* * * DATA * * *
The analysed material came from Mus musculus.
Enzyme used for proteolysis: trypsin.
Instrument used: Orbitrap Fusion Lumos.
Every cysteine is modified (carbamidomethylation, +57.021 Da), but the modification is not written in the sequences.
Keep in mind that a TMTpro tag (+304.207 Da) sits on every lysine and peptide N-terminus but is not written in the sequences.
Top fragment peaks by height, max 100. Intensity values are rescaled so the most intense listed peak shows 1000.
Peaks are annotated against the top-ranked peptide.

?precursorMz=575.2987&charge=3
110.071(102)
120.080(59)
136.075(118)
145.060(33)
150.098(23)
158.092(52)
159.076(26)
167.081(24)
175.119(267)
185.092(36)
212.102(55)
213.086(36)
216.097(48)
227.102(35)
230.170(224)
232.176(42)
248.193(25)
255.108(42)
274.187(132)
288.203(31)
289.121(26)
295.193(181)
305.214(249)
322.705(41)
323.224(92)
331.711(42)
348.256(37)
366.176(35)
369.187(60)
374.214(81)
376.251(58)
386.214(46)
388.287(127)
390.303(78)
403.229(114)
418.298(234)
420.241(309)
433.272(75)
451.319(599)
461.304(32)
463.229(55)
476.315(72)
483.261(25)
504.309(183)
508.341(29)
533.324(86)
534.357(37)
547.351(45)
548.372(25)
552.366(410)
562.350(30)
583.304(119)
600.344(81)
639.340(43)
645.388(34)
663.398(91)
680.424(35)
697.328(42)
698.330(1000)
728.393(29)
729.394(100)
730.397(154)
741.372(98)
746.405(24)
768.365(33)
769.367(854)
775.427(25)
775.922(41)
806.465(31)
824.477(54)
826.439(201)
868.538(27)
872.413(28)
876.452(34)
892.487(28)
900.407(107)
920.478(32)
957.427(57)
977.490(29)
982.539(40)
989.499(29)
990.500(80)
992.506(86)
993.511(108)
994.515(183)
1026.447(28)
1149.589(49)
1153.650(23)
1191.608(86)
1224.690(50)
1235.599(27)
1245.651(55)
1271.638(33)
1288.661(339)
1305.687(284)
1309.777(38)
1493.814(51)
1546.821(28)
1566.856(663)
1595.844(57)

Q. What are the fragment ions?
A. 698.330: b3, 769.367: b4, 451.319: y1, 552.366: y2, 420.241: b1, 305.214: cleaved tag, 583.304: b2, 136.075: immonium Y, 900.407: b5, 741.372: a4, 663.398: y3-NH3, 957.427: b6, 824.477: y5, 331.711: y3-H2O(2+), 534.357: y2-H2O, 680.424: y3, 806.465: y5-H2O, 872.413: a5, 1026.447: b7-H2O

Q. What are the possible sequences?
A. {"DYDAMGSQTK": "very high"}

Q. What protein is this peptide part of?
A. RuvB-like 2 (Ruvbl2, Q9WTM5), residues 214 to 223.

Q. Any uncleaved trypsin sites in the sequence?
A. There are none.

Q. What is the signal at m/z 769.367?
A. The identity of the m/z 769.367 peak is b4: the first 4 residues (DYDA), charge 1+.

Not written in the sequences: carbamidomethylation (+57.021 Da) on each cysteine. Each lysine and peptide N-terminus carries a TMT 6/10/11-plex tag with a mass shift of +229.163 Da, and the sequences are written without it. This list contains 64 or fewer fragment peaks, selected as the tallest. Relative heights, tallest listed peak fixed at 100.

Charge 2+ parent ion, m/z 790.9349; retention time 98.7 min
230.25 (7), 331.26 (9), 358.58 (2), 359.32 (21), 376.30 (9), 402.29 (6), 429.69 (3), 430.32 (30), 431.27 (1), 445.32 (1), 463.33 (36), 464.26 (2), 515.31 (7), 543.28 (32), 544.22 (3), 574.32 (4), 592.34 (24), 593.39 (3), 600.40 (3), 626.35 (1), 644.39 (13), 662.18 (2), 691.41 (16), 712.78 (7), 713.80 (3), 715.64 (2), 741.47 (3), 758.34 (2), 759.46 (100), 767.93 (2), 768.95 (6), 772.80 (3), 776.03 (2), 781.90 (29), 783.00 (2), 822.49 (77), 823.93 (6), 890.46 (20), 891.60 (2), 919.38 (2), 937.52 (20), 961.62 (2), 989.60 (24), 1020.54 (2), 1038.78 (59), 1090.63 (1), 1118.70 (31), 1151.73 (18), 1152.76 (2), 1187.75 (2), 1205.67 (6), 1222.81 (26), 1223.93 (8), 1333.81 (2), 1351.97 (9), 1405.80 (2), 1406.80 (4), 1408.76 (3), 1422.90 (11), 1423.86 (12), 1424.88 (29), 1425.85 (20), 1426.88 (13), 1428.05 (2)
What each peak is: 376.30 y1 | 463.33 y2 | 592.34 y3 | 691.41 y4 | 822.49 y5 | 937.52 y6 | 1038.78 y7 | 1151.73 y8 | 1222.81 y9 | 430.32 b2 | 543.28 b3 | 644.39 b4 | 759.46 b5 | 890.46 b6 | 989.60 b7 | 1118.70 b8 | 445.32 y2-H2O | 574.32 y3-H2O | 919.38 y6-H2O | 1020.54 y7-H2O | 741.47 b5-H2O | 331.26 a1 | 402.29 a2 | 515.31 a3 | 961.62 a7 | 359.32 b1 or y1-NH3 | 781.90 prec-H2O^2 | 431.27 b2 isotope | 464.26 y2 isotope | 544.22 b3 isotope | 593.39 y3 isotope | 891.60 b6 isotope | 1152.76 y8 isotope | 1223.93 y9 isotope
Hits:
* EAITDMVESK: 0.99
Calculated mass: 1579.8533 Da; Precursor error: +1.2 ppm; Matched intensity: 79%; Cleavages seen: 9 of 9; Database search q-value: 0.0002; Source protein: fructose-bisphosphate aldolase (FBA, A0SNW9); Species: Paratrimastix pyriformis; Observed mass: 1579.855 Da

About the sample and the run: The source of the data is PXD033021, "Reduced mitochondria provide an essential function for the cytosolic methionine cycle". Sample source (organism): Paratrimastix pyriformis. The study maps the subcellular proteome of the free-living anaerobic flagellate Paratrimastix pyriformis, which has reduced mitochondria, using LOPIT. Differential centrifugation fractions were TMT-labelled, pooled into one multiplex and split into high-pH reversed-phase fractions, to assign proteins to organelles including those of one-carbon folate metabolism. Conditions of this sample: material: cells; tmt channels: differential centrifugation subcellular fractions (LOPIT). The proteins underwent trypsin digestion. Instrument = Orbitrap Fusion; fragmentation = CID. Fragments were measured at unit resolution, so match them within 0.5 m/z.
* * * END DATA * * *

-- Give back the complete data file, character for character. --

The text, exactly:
The analysed material came from Mus musculus.
Enzyme used for proteolysis: trypsin.
Instrument used: Orbitrap Fusion Lumos.
Every cysteine is modified (carbamidomethylation, +57.021 Da), but the modification is not written in the sequences.
Keep in mind that a TMTpro tag (+304.207 Da) sits on every lysine and peptide N-terminus but is not written in the sequences.
Top fragment peaks by height, max 100. Intensity values are rescaled so the most intense listed peak shows 1000.
Peaks are annotated against the top-ranked peptide.

?precursorMz=575.2987&charge=3
110.071(102)
120.080(59)
136.075(118)
145.060(33)
150.098(23)
158.092(52)
159.076(26)
167.081(24)
175.119(267)
185.092(36)
212.102(55)
213.086(36)
216.097(48)
227.102(35)
230.170(224)
232.176(42)
248.193(25)
255.108(42)
274.187(132)
288.203(31)
289.121(26)
295.193(181)
305.214(249)
322.705(41)
323.224(92)
331.711(42)
348.256(37)
366.176(35)
369.187(60)
374.214(81)
376.251(58)
386.214(46)
388.287(127)
390.303(78)
403.229(114)
418.298(234)
420.241(309)
433.272(75)
451.319(599)
461.304(32)
463.229(55)
476.315(72)
483.261(25)
504.309(183)
508.341(29)
533.324(86)
534.357(37)
547.351(45)
548.372(25)
552.366(410)
562.350(30)
583.304(119)
600.344(81)
639.340(43)
645.388(34)
663.398(91)
680.424(35)
697.328(42)
698.330(1000)
728.393(29)
729.394(100)
730.397(154)
741.372(98)
746.405(24)
768.365(33)
769.367(854)
775.427(25)
775.922(41)
806.465(31)
824.477(54)
826.439(201)
868.538(27)
872.413(28)
876.452(34)
892.487(28)
900.407(107)
920.478(32)
957.427(57)
977.490(29)
982.539(40)
989.499(29)
990.500(80)
992.506(86)
993.511(108)
994.515(183)
1026.447(28)
1149.589(49)
1153.650(23)
1191.608(86)
1224.690(50)
1235.599(27)
1245.651(55)
1271.638(33)
1288.661(339)
1305.687(284)
1309.777(38)
1493.814(51)
1546.821(28)
1566.856(663)
1595.844(57)

Q. What are the fragment ions?
A. 698.330: b3, 769.367: b4, 451.319: y1, 552.366: y2, 420.241: b1, 305.214: cleaved tag, 583.304: b2, 136.075: immonium Y, 900.407: b5, 741.372: a4, 663.398: y3-NH3, 957.427: b6, 824.477: y5, 331.711: y3-H2O(2+), 534.357: y2-H2O, 680.424: y3, 806.465: y5-H2O, 872.413: a5, 1026.447: b7-H2O

Q. What are the possible sequences?
A. {"DYDAMGSQTK": "very high"}

Q. What protein is this peptide part of?
A. RuvB-like 2 (Ruvbl2, Q9WTM5), residues 214 to 223.

Q. Any uncleaved trypsin sites in the sequence?
A. There are none.

Q. What is the signal at m/z 769.367?
A. The identity of the m/z 769.367 peak is b4: the first 4 residues (DYDA), charge 1+.

Not written in the sequences: carbamidomethylation (+57.021 Da) on each cysteine. Each lysine and peptide N-terminus carries a TMT 6/10/11-plex tag with a mass shift of +229.163 Da, and the sequences are written without it. This list contains 64 or fewer fragment peaks, selected as the tallest. Relative heights, tallest listed peak fixed at 100.

Charge 2+ parent ion, m/z 790.9349; retention time 98.7 min
230.25 (7), 331.26 (9), 358.58 (2), 359.32 (21), 376.30 (9), 402.29 (6), 429.69 (3), 430.32 (30), 431.27 (1), 445.32 (1), 463.33 (36), 464.26 (2), 515.31 (7), 543.28 (32), 544.22 (3), 574.32 (4), 592.34 (24), 593.39 (3), 600.40 (3), 626.35 (1), 644.39 (13), 662.18 (2), 691.41 (16), 712.78 (7), 713.80 (3), 715.64 (2), 741.47 (3), 758.34 (2), 759.46 (100), 767.93 (2), 768.95 (6), 772.80 (3), 776.03 (2), 781.90 (29), 783.00 (2), 822.49 (77), 823.93 (6), 890.46 (20), 891.60 (2), 919.38 (2), 937.52 (20), 961.62 (2), 989.60 (24), 1020.54 (2), 1038.78 (59), 1090.63 (1), 1118.70 (31), 1151.73 (18), 1152.76 (2), 1187.75 (2), 1205.67 (6), 1222.81 (26), 1223.93 (8), 1333.81 (2), 1351.97 (9), 1405.80 (2), 1406.80 (4), 1408.76 (3), 1422.90 (11), 1423.86 (12), 1424.88 (29), 1425.85 (20), 1426.88 (13), 1428.05 (2)
What each peak is: 376.30 y1 | 463.33 y2 | 592.34 y3 | 691.41 y4 | 822.49 y5 | 937.52 y6 | 1038.78 y7 | 1151.73 y8 | 1222.81 y9 | 430.32 b2 | 543.28 b3 | 644.39 b4 | 759.46 b5 | 890.46 b6 | 989.60 b7 | 1118.70 b8 | 445.32 y2-H2O | 574.32 y3-H2O | 919.38 y6-H2O | 1020.54 y7-H2O | 741.47 b5-H2O | 331.26 a1 | 402.29 a2 | 515.31 a3 | 961.62 a7 | 359.32 b1 or y1-NH3 | 781.90 prec-H2O^2 | 431.27 b2 isotope | 464.26 y2 isotope | 544.22 b3 isotope | 593.39 y3 isotope | 891.60 b6 isotope | 1152.76 y8 isotope | 1223.93 y9 isotope
Hits:
* EAITDMVESK: 0.99
Calculated mass: 1579.8533 Da; Precursor error: +1.2 ppm; Matched intensity: 79%; Cleavages seen: 9 of 9; Database search q-value: 0.0002; Source protein: fructose-bisphosphate aldolase (FBA, A0SNW9); Species: Paratrimastix pyriformis; Observed mass: 1579.855 Da

About the sample and the run: The source of the data is PXD033021, "Reduced mitochondria provide an essential function for the cytosolic methionine cycle". Sample source (organism): Paratrimastix pyriformis. The study maps the subcellular proteome of the free-living anaerobic flagellate Paratrimastix pyriformis, which has reduced mitochondria, using LOPIT. Differential centrifugation fractions were TMT-labelled, pooled into one multiplex and split into high-pH reversed-phase fractions, to assign proteins to organelles including those of one-carbon folate metabolism. Conditions of this sample: material: cells; tmt channels: differential centrifugation subcellular fractions (LOPIT). The proteins underwent trypsin digestion. Instrument = Orbitrap Fusion; fragmentation = CID. Fragments were measured at unit resolution, so match them within 0.5 m/z.